One of my fellow department heads is a poor leader, poor manager, and poor communicator. We work closely together, and his staff comes to me for leadership and guidance. Our bosses recognize his ineptitude but are unwilling, or unable, either to give him training or let him go. What should I do?
Your colleague sounds clueless, and he should be replaced before more damage is done. But here's what might not be so obvious. The fact that your supervisors are doing nothing, even though many people may be on the verge of quitting, suggests that the situation is symptomatic of a deeper problem: organizational denial. And guess what? You're inadvertently contributing to it by being so responsive to your colleague's frustrated staff.
By picking up the slack for his shortcomings, your well-intentioned leadership and guidance probably helps them in the short term and makes you look like a savior. But take a step back, and you can see how you might be colluding with a culture of denial. If what you're doing—covering for an underperforming colleague in the spirit of being a team player—is more the rule than the exception in your company, and the senior leaders are also reluctant to see or act upon serious incompetence, then there's something insidious going on higher up.
Reconsider your role as an unwitting coconspirator. Tactfully redirect your colleague's staff, when they seek counsel, to their boss's boss. And if you really want to help the company, address the problem head-on. Choose the most senior person with whom you have a good relationship and describe to this person the awkward position you've found yourself in. Tell him you're seeking guidance because you do not want to foster organizational denial. I suppose you could just slip this column under his door—but better to take the credit for your behavioral savvy.
We just got a memo from human resources ordering us to be more sensitive to the use of perfumes. It says they can trigger allergic reactions and asthma attacks. Was my brother right when he said, "You guys have gone crazy in there"?
I was ready to dismiss this question as either trivial or outside my area of expertise. But there's a deeper psychological issue here: the limits of intrusiveness in the workplace.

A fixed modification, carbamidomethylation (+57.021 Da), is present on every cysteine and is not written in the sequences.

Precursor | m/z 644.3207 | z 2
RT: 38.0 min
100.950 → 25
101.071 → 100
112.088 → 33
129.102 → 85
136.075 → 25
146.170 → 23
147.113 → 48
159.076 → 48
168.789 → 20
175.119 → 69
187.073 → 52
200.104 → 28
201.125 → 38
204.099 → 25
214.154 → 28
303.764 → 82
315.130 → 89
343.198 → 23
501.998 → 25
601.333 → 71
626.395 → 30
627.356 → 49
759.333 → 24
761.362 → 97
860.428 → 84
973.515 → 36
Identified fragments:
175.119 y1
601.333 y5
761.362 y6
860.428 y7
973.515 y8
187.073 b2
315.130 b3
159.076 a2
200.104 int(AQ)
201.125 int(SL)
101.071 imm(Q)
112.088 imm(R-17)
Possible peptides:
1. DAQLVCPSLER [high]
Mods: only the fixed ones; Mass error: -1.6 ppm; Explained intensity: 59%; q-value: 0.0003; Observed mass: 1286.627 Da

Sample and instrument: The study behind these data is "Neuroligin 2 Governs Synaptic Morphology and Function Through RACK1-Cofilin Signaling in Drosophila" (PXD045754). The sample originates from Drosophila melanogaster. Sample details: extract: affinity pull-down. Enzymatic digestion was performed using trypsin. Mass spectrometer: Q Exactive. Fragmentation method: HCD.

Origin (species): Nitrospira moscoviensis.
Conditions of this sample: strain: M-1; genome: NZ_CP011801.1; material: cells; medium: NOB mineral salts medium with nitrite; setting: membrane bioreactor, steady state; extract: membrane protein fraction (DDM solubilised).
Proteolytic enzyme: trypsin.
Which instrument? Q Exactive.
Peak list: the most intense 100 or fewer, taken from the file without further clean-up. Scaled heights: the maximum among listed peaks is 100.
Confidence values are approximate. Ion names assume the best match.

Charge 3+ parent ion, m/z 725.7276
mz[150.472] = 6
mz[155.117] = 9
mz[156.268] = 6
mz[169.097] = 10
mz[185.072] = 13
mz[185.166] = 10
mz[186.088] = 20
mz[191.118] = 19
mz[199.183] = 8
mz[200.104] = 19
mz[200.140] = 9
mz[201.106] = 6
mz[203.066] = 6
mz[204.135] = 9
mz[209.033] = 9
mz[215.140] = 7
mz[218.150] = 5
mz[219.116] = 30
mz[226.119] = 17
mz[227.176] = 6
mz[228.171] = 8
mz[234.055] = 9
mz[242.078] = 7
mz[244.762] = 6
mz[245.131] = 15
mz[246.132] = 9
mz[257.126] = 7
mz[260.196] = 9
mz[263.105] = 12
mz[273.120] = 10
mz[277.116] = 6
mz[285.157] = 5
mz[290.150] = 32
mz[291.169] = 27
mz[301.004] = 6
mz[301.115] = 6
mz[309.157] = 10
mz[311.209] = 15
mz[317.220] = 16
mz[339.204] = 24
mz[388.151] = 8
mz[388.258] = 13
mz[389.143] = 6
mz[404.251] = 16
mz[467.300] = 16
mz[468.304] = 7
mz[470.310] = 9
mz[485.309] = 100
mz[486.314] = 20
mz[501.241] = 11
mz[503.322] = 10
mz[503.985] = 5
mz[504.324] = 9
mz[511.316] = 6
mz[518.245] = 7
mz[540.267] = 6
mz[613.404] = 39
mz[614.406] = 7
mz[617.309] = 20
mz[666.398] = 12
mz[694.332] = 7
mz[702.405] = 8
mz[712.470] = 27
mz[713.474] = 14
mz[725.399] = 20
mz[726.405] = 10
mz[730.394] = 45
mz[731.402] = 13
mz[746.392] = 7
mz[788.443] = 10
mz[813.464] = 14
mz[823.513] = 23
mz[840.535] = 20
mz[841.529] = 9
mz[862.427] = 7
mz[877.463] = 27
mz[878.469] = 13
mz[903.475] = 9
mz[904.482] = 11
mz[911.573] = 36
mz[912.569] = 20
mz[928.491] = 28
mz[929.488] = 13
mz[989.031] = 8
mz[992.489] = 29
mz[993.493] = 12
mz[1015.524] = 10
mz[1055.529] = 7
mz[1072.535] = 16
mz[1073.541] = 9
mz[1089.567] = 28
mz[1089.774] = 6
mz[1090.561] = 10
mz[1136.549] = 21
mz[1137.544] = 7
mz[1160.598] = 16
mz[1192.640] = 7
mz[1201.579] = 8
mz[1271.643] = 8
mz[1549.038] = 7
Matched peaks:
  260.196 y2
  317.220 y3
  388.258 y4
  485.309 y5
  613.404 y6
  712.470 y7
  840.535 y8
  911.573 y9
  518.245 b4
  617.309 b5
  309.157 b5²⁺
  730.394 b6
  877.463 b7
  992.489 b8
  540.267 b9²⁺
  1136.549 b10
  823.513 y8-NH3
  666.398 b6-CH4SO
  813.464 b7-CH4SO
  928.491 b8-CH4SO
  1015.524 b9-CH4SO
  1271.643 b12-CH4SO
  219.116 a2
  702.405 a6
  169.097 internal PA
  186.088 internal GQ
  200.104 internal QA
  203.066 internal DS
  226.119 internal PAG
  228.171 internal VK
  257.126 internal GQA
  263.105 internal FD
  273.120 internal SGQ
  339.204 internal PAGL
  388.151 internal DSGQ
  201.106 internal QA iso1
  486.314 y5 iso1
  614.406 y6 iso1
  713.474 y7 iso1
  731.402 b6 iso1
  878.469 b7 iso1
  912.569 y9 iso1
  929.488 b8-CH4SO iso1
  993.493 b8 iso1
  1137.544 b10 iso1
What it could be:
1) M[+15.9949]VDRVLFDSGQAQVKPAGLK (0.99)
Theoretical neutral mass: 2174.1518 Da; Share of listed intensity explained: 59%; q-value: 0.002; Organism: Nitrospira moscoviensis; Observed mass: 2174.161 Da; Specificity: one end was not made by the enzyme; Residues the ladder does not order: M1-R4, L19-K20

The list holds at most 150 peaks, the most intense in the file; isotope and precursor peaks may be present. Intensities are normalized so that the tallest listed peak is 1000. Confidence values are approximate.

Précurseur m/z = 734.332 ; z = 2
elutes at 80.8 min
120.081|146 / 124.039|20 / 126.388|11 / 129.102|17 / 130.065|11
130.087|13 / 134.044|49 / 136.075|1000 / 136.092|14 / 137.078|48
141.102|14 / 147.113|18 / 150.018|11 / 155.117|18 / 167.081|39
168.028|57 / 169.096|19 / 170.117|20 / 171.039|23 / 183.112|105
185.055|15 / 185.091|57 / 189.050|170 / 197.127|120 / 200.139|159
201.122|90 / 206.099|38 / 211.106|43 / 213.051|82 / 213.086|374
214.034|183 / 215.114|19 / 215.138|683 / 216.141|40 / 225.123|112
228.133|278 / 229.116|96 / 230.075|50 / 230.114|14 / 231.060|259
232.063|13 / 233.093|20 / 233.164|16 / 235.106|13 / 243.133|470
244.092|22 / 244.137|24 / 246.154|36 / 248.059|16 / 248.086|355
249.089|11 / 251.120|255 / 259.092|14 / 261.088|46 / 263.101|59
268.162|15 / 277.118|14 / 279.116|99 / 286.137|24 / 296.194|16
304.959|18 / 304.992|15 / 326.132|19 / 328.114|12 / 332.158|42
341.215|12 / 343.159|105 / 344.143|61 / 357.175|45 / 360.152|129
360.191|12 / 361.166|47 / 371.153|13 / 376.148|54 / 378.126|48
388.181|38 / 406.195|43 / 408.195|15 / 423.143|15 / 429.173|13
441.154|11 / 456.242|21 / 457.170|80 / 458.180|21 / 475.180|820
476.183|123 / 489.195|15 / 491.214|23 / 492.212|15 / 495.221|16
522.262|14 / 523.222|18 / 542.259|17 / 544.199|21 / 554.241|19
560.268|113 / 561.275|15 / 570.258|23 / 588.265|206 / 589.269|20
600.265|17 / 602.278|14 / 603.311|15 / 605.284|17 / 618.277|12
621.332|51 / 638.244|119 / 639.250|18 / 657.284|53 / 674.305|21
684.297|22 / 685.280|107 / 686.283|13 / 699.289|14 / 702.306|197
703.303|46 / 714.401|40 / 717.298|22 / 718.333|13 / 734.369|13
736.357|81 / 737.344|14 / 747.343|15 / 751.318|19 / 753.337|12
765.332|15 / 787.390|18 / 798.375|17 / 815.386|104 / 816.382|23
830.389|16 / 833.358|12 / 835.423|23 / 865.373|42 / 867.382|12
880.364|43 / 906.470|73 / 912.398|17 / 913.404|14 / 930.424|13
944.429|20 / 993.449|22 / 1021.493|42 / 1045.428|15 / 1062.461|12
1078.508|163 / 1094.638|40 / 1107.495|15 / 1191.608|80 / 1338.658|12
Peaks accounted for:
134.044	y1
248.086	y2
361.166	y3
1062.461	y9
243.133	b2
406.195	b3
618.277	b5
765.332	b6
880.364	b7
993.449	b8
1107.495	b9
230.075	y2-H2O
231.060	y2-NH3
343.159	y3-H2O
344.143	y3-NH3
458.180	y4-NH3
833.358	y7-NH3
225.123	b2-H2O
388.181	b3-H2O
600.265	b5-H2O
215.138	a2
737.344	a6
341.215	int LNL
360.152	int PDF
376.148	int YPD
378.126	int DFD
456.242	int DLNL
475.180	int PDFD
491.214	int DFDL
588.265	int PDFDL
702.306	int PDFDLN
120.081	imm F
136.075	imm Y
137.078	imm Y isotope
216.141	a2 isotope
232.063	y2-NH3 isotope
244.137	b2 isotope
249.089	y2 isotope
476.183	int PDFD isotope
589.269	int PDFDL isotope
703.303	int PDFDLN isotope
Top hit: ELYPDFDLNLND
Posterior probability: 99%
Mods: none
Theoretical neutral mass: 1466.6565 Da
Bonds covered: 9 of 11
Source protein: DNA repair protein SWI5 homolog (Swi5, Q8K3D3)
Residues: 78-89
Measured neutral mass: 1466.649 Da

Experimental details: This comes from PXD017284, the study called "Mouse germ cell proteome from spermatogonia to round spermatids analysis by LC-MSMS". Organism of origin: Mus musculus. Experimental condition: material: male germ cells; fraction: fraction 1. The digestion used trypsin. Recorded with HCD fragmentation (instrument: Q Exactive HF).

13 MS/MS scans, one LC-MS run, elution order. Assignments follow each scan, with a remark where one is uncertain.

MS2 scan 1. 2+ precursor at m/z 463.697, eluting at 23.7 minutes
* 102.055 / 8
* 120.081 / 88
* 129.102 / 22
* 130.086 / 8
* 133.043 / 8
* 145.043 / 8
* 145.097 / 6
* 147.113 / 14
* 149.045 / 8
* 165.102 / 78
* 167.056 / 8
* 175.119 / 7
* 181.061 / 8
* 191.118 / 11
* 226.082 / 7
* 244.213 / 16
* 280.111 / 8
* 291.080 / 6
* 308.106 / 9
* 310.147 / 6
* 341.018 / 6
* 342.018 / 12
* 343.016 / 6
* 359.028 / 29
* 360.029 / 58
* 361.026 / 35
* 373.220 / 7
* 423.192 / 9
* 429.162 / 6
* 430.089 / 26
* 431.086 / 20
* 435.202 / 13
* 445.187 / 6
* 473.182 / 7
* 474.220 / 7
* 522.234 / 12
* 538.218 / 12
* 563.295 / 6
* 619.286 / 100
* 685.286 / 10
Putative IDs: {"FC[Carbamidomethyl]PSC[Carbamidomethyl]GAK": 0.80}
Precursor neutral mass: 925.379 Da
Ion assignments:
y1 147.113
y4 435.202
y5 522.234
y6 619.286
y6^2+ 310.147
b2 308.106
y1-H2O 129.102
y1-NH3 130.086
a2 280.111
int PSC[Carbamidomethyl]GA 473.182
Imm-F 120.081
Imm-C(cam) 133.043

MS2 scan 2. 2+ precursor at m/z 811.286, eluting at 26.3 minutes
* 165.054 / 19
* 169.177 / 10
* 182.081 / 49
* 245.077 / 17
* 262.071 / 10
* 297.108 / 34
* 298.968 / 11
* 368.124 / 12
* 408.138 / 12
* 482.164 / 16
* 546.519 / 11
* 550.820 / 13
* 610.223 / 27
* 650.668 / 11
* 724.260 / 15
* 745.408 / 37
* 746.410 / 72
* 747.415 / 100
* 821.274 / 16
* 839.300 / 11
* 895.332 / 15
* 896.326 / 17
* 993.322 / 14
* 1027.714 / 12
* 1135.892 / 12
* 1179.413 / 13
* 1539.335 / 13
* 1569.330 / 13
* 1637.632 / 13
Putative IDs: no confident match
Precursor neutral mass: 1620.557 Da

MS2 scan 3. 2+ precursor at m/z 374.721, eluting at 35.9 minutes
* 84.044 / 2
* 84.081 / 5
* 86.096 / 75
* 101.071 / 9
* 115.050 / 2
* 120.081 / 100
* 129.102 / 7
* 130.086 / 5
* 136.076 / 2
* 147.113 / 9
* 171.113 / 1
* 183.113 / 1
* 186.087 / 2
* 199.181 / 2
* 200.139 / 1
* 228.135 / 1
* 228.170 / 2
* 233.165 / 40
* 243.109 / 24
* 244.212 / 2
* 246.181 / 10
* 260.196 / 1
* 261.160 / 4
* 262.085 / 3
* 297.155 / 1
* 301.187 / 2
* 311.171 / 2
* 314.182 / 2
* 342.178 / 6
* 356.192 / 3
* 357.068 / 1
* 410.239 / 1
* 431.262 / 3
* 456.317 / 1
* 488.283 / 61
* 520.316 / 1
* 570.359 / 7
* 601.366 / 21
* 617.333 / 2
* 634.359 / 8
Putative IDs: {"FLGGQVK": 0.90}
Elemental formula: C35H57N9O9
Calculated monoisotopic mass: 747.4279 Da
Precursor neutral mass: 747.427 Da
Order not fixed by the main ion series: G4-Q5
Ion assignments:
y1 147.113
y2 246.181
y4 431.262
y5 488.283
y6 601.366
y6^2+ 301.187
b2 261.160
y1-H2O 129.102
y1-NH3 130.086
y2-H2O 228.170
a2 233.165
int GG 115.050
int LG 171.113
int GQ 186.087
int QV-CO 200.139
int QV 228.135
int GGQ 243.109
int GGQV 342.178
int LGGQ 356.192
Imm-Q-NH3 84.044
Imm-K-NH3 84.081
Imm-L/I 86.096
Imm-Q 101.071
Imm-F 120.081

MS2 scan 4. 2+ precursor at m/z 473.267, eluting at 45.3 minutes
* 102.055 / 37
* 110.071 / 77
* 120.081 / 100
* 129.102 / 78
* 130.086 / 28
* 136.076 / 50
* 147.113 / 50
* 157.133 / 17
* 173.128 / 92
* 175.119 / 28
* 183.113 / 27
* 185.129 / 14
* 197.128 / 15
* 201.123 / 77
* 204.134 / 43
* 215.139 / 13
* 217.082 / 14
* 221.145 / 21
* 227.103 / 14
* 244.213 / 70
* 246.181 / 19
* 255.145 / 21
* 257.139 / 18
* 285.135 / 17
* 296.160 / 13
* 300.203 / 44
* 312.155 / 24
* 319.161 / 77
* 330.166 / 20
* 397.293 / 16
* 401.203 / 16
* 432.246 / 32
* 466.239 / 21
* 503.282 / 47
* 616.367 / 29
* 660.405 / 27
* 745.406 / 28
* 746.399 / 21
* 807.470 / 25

At first glance, it seems your HR director may well have overstepped her bounds. But these products are designed to impose a smell in the personal space of others. Some welcome it as pleasing or seductive; others find it a noxious invasion. Perfumes are also a way of marking territory (dogs come to mind), leaving an impression that lingers after the person has left, or concealing an underlying smell that's worse.
If your brother's point is that your HR department has bigger things to make a stink about, then I'd agree. But it's worth considering the larger question: how to balance individuals' seemingly harmless but ultimately intrusive habits with the responsibility of employers to promote the common good. Failing clear-cut evidence that the odor is harmful, the answer isn't regulation but greater understanding of the ways we invade our coworkers' personal spaces. Whether perfume reeks or not, it's healthy to be aware of the impact we have on others.
Dr. Kerry J. Sulkowicz, a psychiatrist, psychoanalyst, and founder of The Boswell Group LLC, advises executives on leadership, management, and governance. Ask him your questions about the psychology of business (email@example.com).
A version of this article appeared in the February 2004 issue of Fast Company magazine.